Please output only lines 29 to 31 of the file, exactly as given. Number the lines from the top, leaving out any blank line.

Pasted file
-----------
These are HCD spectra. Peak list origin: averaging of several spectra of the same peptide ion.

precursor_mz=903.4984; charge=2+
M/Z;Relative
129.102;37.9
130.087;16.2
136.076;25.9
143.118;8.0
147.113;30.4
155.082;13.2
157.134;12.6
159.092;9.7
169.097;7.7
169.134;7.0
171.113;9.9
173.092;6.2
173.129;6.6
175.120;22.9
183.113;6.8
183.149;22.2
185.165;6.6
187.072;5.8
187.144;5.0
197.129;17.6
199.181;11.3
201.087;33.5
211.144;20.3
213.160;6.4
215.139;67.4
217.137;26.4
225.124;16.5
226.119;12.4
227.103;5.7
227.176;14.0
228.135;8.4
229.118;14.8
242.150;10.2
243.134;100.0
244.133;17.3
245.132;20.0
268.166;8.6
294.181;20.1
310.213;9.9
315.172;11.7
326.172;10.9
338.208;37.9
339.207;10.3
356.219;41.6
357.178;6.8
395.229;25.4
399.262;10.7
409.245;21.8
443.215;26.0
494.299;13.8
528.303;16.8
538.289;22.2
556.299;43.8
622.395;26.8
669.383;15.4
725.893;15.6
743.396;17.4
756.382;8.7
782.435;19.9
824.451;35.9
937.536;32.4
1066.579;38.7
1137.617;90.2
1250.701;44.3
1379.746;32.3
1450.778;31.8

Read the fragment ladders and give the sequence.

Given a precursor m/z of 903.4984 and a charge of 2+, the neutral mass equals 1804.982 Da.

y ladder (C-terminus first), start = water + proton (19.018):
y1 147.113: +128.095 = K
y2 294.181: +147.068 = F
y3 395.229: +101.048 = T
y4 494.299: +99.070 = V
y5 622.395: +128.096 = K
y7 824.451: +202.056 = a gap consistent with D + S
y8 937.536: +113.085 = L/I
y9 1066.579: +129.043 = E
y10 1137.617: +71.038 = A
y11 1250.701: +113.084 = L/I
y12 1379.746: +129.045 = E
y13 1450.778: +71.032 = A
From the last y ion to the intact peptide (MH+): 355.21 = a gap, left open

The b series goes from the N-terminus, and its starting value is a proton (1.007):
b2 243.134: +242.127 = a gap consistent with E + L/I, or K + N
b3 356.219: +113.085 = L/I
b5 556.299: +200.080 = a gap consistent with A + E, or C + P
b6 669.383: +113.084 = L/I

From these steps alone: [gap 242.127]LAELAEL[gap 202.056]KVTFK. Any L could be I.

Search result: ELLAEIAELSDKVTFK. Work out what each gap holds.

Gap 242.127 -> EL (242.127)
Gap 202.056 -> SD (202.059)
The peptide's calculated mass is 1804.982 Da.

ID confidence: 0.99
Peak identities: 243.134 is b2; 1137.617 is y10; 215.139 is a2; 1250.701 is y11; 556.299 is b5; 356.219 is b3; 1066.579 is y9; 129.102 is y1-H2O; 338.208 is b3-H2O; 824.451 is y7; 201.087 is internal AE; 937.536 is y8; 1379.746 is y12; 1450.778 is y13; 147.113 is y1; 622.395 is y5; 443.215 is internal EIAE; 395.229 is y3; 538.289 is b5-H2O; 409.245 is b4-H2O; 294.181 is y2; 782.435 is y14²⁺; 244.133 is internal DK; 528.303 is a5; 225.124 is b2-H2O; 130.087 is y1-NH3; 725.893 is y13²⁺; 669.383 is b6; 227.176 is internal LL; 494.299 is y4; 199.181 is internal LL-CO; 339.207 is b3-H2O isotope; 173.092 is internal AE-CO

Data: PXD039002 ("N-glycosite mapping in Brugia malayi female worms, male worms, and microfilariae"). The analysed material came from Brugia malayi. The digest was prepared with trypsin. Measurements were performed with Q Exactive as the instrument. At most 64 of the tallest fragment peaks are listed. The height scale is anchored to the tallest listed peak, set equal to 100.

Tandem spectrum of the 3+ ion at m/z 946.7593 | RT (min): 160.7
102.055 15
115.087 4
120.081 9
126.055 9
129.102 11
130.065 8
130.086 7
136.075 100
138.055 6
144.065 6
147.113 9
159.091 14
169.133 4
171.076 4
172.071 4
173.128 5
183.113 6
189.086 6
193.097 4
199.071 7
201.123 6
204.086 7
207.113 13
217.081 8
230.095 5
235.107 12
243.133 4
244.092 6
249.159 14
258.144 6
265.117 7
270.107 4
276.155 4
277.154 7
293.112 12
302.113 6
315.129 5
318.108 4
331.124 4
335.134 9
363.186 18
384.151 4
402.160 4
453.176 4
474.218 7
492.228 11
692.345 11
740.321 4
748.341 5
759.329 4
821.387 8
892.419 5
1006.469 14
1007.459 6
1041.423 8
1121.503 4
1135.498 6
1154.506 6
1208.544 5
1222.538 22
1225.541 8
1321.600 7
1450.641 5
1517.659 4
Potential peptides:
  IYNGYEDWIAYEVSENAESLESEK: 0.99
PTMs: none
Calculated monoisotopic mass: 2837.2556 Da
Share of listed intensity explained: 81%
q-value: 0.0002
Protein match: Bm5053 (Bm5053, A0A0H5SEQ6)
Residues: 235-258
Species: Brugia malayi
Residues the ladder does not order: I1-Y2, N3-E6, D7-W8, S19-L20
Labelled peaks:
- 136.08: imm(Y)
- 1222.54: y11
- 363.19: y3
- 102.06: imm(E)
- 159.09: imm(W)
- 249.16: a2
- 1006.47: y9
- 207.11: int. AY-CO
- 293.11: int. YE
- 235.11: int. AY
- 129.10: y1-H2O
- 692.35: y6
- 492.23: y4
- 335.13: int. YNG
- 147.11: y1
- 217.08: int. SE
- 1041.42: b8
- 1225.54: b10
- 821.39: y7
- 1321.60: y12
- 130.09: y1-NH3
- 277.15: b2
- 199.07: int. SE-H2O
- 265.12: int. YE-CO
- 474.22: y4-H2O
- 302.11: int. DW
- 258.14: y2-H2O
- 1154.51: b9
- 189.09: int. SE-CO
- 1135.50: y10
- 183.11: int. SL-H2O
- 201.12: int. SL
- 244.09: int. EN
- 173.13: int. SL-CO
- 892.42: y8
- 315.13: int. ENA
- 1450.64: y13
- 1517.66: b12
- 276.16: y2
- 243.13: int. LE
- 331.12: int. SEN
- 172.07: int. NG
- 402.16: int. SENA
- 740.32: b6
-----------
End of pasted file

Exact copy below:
217.137;26.4
225.124;16.5
226.119;12.4